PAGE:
This article originally appeared on the BeyeNETWORK.
By submitting your email address, you agree to receive emails regarding relevant topic offers from TechTarget and its partners. You can withdraw your consent at any time. Contact TechTarget at 275 Grove Street, Newton, MA.
The Florida K-20 Education Data Warehouse (EDW) was created by legislative appropriation in July 2000. A consulting firm was engaged and the EDW was completed in July 2003 at a cost of $5.73 million. Like many data warehouse projects, it encountered the common pains of scope creep, fuzzy objectives and unclear sponsorship. Shortly after going live, design and architectural problems began to emerge. Data storage volumes were greater than anticipated, expansion of certain subject areas was difficult, unexpected data volatility made answers hard to interpret and users were unable to access data marts or queries as the front end tools collapsed under the quantity of data retrieved. In December 2003, work began on version two of the EDW.
The first step in the EDW redesign was to address the architectural issues. Although there was an information technology (IT) architecture in place, it primarily addressed technical issues such as ETL (extract-transform-load) processes and database structure. A more robust architecture is required. In order to accomplish this, the architecture must meet certain requirements:
- Provide a long-term vision that is responsive to change. In order to allow long-term implementation, the architecture must be capable of adapting to future changes without major redesign. Individual components may change but the architecture needs to maintain a stable structure.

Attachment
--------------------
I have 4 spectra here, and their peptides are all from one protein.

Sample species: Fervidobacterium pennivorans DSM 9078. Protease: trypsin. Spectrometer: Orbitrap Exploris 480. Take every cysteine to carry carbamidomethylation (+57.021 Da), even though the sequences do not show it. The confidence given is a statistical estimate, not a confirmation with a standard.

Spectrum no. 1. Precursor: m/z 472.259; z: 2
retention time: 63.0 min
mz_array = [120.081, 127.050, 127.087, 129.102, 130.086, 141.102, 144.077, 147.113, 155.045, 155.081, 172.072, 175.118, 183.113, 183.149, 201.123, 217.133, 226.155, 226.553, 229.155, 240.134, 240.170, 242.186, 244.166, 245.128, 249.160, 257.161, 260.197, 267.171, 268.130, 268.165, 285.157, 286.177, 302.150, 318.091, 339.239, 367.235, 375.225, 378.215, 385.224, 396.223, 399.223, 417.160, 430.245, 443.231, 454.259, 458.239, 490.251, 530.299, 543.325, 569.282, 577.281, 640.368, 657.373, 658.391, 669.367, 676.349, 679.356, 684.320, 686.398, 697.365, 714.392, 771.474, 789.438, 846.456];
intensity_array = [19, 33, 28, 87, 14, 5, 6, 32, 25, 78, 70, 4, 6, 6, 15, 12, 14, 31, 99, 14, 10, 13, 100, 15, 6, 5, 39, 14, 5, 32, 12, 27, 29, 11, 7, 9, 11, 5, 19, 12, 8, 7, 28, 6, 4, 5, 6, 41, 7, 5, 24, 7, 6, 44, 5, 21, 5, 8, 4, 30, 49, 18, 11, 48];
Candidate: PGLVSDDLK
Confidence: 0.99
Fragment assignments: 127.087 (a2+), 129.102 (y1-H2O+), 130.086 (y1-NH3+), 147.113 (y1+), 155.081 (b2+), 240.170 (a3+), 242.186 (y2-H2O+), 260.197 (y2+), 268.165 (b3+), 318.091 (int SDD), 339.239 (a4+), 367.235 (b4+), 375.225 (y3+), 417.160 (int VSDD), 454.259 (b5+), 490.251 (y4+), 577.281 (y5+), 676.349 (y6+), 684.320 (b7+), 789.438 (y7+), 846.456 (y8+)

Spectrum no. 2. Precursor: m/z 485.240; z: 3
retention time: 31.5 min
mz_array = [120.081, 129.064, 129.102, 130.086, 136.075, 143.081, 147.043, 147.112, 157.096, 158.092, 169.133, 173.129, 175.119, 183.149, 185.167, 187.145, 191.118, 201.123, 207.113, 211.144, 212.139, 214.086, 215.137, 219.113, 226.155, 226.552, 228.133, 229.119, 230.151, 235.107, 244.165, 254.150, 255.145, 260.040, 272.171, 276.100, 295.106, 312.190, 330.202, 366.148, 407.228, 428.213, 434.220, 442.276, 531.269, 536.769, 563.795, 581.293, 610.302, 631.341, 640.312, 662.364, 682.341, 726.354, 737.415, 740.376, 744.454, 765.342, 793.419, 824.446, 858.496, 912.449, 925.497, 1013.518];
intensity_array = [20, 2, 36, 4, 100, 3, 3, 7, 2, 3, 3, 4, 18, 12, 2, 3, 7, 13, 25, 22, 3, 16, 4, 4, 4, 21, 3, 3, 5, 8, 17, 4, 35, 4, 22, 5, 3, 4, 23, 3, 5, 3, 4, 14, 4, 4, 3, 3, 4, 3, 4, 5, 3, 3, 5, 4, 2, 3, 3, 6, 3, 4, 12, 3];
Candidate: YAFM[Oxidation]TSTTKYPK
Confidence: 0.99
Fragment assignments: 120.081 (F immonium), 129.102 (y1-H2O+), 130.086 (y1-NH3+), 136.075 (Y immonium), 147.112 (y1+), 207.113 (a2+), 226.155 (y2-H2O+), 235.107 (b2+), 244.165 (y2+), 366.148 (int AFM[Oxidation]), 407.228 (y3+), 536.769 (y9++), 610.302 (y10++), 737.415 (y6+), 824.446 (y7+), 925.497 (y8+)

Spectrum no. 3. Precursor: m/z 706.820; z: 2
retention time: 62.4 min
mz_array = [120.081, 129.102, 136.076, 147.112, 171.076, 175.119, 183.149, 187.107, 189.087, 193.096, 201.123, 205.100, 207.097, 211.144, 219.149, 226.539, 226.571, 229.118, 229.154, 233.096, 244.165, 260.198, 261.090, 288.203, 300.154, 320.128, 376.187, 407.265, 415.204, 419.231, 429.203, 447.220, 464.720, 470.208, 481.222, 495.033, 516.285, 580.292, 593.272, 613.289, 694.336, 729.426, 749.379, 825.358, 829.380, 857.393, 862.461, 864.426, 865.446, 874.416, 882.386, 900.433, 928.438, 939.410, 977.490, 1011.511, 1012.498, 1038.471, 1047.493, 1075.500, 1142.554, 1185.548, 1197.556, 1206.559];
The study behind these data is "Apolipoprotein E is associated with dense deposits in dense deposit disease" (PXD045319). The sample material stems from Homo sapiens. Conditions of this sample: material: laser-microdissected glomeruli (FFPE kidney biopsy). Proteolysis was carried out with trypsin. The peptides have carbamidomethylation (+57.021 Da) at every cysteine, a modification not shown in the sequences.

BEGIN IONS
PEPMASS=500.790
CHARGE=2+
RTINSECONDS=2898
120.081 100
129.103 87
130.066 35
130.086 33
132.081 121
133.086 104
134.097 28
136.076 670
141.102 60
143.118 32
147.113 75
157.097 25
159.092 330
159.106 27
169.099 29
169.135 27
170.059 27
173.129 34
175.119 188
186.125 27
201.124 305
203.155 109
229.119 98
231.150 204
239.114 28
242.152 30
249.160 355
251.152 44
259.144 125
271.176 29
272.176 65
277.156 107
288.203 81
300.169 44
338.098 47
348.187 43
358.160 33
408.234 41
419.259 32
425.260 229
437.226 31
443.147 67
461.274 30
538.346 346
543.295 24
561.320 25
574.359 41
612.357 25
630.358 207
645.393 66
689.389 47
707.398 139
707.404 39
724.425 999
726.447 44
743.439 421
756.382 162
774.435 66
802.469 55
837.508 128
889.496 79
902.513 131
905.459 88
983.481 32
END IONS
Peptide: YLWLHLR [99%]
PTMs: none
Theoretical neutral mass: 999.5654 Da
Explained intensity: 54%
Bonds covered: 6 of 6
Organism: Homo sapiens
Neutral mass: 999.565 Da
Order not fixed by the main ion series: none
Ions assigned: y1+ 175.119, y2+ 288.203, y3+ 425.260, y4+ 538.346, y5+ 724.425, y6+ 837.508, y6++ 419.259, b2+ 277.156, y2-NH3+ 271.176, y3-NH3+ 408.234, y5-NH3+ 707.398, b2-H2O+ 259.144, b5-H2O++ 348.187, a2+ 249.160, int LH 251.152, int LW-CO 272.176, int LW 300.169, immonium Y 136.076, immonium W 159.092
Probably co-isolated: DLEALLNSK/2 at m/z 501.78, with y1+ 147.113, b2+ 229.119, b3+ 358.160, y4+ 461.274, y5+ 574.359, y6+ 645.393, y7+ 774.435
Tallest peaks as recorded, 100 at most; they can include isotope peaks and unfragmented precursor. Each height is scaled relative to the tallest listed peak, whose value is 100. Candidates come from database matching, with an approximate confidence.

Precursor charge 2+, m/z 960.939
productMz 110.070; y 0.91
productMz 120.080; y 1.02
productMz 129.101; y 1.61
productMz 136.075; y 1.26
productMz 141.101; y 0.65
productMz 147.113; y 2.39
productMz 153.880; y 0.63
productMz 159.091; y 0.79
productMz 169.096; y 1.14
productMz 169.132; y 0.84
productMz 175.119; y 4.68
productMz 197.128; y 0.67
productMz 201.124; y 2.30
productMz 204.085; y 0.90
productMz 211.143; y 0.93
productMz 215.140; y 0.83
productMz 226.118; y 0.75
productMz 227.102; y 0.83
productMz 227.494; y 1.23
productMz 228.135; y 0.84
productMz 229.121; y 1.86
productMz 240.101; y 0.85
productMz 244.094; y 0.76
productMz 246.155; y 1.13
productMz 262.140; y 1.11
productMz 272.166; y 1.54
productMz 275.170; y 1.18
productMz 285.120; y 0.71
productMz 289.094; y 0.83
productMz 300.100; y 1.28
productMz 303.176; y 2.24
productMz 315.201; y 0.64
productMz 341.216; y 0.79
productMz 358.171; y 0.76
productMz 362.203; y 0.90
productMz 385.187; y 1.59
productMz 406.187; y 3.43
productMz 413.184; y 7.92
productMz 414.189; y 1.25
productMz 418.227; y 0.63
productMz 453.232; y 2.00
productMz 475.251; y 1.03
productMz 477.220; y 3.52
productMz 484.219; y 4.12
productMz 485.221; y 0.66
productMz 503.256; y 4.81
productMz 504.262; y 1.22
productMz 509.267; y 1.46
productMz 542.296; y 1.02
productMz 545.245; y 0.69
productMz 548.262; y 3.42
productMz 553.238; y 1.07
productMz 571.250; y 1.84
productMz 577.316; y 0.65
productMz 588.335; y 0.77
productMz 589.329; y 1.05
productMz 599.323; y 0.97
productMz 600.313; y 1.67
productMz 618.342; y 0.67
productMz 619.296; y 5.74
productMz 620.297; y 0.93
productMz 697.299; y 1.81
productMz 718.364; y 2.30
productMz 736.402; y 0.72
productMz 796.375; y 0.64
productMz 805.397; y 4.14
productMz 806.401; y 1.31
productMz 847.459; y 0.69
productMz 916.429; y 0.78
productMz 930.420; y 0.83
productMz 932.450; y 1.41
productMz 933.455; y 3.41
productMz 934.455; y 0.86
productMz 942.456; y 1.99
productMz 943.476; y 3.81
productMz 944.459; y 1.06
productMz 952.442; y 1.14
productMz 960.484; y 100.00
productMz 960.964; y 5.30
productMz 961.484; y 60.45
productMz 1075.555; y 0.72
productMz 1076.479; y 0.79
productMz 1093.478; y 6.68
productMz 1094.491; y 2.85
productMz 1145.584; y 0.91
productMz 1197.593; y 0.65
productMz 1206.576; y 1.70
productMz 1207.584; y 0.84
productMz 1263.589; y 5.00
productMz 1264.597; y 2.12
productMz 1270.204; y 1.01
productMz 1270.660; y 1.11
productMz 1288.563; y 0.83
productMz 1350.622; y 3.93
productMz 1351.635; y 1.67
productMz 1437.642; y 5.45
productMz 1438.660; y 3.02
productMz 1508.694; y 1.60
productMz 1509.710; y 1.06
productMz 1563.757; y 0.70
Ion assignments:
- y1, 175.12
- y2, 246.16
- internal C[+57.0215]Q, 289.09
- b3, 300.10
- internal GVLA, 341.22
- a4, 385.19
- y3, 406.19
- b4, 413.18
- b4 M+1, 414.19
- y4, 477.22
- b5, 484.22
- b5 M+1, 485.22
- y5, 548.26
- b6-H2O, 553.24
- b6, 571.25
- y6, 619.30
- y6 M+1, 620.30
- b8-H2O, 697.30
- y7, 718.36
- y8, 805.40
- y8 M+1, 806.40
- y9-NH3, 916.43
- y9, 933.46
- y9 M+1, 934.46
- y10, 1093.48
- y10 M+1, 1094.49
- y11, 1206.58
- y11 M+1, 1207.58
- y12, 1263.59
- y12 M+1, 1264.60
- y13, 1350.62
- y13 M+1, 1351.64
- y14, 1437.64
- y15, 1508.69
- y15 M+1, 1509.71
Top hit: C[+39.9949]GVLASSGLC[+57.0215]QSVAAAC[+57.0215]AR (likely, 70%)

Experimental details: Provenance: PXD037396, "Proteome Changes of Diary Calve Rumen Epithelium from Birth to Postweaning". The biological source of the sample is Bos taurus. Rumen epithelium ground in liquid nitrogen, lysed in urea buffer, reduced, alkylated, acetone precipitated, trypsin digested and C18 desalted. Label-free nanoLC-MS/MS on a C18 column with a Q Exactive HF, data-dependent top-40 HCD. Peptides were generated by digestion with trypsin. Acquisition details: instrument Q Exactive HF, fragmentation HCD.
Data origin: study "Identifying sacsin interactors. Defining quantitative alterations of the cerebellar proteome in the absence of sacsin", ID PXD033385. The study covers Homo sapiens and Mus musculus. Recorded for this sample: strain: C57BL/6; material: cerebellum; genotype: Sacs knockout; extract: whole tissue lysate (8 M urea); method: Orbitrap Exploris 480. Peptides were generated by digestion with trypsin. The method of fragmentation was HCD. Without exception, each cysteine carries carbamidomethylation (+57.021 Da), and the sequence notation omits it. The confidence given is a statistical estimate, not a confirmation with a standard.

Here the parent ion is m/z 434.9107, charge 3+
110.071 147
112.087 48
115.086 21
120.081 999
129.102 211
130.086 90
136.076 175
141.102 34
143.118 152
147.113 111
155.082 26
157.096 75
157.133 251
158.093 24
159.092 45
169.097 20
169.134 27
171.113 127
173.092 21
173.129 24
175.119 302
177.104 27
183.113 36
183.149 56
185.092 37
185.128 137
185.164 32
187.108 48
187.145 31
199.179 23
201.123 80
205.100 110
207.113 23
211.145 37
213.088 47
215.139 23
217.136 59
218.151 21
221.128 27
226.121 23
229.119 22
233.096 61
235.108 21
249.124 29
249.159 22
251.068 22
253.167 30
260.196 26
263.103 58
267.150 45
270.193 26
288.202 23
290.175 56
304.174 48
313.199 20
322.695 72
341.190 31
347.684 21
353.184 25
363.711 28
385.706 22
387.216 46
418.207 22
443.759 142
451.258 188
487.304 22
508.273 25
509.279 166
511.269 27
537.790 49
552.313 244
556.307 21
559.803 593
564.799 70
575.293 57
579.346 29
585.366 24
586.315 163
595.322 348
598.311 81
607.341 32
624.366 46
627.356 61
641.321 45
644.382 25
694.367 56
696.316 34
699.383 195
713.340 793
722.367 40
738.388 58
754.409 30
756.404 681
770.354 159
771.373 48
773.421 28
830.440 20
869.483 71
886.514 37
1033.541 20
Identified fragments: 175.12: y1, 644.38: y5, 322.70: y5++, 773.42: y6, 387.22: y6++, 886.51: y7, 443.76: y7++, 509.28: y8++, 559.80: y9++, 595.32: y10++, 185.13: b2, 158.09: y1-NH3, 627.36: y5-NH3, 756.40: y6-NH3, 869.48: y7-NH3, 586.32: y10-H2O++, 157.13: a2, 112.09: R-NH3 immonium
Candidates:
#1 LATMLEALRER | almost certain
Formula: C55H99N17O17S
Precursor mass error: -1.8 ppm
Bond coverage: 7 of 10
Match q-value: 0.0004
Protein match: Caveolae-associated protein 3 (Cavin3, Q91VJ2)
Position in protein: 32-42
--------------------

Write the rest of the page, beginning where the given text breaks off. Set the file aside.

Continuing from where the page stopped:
- Allow for phased implementation over time. The architecture cannot use a "Big Bang" approach. It must be an evolutionary approach allowing building components as time, resources and funds permit. It must allow for measurable progress towards goals.
- Affordable. An architecture that can never be built is useless. Care must be taken in spending public funds wisely.
- Use standard technologies. It must rely on components that are available and stable.
- Support multiple types of processing. It must support transactional, DSS (decision support system), exploratory, mining and future types of processing.
- Support multiple types and levels of security. While corporations almost never design their information architecture to support data sharing, government agencies must. In doing so, the government must be concerned with maintaining privacy and confidentiality while also sharing information that may reveal security threats.
- Provide for integration and reusability of data and components. Government systems are well recognized as highly stovepiped. This institutionalized redundancy comes at a very high price. Although few agencies would consider themselves individually at great risk, the events of Sept. 11, 2001, highlight just how high the cost of data fragmentation can be. As long as stovepipe data and systems exist, government information will never be as efficient as it could be.
- Vendor neutral. Certain classes and types of technology are specified, but for an architecture to survive over time, it must not rely on any single vendor.
The only data warehouse architecture that meets these requirements is Bill Inmon’s Government Information Factory (GIF). Using GIF as a basis for design, the EDW Architecture is shown in Figure 1.